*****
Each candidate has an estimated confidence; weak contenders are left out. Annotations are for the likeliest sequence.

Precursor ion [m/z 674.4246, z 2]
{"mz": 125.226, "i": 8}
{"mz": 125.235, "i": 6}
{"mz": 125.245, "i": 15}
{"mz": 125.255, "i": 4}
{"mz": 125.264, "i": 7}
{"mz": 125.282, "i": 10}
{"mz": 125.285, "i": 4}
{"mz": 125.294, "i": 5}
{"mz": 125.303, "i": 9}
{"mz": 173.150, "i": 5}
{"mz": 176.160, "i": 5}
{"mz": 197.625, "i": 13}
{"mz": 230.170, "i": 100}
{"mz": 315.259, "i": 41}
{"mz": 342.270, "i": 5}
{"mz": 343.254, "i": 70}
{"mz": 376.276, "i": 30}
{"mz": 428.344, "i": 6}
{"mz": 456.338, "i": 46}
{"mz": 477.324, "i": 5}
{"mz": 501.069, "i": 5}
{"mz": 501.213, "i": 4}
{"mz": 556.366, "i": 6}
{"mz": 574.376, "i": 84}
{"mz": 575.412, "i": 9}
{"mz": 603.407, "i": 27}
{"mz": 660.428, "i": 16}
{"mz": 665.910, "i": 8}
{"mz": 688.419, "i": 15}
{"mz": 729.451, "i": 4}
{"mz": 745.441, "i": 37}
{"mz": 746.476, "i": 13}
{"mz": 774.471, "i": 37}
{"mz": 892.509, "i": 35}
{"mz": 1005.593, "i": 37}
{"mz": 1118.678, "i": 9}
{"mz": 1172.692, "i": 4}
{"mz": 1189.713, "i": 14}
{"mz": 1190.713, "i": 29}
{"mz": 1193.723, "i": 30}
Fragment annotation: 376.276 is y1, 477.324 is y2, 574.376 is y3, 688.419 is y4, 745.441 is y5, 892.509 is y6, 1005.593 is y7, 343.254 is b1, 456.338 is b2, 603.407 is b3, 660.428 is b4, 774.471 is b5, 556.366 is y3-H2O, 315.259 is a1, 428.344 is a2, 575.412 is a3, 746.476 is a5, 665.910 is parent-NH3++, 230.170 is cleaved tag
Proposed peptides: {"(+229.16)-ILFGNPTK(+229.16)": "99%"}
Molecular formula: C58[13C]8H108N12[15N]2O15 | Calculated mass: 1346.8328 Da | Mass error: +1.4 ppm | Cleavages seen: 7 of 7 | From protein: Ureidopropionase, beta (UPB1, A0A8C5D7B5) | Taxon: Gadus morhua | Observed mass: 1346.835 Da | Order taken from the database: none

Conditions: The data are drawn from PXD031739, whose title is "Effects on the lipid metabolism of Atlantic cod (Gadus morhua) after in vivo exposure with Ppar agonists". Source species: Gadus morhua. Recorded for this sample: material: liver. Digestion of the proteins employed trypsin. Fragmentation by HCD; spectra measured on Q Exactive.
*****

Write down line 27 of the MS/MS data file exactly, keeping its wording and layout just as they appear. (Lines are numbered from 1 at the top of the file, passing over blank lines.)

{"mz": 575.412, "i": 9}